Why can’t I stop looking at my own face on the zoom?
Request for support:
I don’t think I’m a particularly conceited person, but whenever I’m on a Zoom call I’m constantly looking at my own face instead of focusing on others. I don’t really admire myself or scrutinize my appearance. I’m just looking. What does it do to my image of myself? Do I have to turn off self-vision to avoid becoming a total narcissist?
Dear seen –
Turning off self-view seems like the easiest solution, but it’s not the one I would recommend – in fact, I strongly advise against it. From what I have heard, the sight of his image disappearing from the gallery inspires, almost universally, anguish, terror and, in some cases, a deep existential despair like that Vladimir Nabokov claims to have felt when he came across family photos taken before. he is born. It feels, in other words, like you don’t exist anymore.
Your larger question – about the possible side effects of staring at you all day – is more complex and goes beyond whether you’re a narcissist, which I’m going to risk is unlikely. (The fear of narcissism, at least in the clinical sense, is self-disqualifying: only those who don’t fit the definition worry about doing it.) It’s not like you’re alone in this fixation, at all. case. People who would never dream of looking at a photo of themselves for more than a few seconds nevertheless report, like you, an inability to look away from their own face floating on the screen during virtual lessons or PTA meetings, a concern so intense that vanity remains, for me at least, an unconvincing explanation. Perhaps the most relevant question is not what the platform does to your self-image, but rather what has happened to it before so that you, like so many others, cannot stop look at your pixelated reflection.
Zoom, of course, is not an ordinary mirror, or even an ordinary digital mirror. The ego that confronts you on these platforms isn’t the static, poised image you’re used to seeing in bathroom vanity or your phone’s camera selfie view – a blank slate. upon which you can project your fantasies and illusions – but the ego that talks and laughs, gestures and reacts.
It is strange to remember how rare this view of the self in action was until recently. In your old life, you may have sometimes caught a glimpse of yourself laughing in a bar mirror or been momentarily distracted by the sight of yourself talking to the salesperson standing behind you in the mirror. from the department store. But it wasn’t until a year ago that we were constantly, relentlessly, forced to watch ourselves in real time as we interacted with others, to see our looks of dismay, our empathetic nods, our gestures. passionate people, who all looked so different. the way we imagined them, if we imagined them at all.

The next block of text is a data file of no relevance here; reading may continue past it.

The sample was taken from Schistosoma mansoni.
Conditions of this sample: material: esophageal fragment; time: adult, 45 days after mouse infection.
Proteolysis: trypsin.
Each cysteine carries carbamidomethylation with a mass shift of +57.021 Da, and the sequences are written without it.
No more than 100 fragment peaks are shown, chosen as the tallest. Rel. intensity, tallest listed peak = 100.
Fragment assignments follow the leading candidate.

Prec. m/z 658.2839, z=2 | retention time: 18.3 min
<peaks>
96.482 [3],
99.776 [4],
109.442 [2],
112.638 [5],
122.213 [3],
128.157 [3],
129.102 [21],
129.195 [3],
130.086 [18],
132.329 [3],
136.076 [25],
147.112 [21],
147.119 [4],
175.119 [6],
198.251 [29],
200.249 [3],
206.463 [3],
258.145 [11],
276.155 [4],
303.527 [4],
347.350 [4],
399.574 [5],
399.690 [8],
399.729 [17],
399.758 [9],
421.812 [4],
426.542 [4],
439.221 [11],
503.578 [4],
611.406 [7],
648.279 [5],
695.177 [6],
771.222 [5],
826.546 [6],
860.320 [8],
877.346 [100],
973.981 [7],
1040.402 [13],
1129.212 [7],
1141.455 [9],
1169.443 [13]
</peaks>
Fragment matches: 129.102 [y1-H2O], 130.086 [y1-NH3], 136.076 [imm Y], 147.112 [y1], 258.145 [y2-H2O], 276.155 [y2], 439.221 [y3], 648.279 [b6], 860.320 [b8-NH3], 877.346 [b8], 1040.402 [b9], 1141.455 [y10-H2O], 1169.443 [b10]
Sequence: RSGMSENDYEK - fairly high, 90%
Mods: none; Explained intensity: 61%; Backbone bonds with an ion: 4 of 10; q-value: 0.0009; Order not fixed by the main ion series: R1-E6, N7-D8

“Oh, would any power give us the gift of seeing ourselves as others see us!” wrote the poet Robert Burns in 1786, a virtuous plea for objective self-knowledge over which most of us remain most in conflict. The technological “powers” of our time have basically given us the opposite ability: to make others see us as we see ourselves. We’re used to having complete control over our image – the angle, the filter, the carefully selected shot from hundreds – and yet, despite this, or perhaps because of it, there remains something fascinating about the image. Zoom’s unfiltered spontaneity. The person you see there is not the docile reflection of your ego, but the most elusive of all entities: the self that you become in the urgency of a social meeting, when all your premeditations fall; the self that has always been familiar to your friends, family and acquaintances while remaining largely invisible to you, its owner.
This desire – to see oneself as others do – is by no means indulgent towards oneself, but is essential to forming and maintaining a viable sense of identity. Without getting too bogged down in theory and unnecessary references to Lacan, I will briefly mention that mirrors have a social function, in that they reveal the self as another, serving as a portal to the third person point of view. . The ability to pass the mirror test – the moment when infants cease to see themselves as fragmented collections of body parts and recognize their image, whole, in the mirror – is a crucial rite of passage, marking the entry of l child in the social field. The ego is a fragile illusion that requires constant strengthening, and this strengthening most often occurs through the gaze of others, a process known in sociology as the “mirror-self.” We form our identities largely by imagining how we appear to others and by speculating on their judgments on us.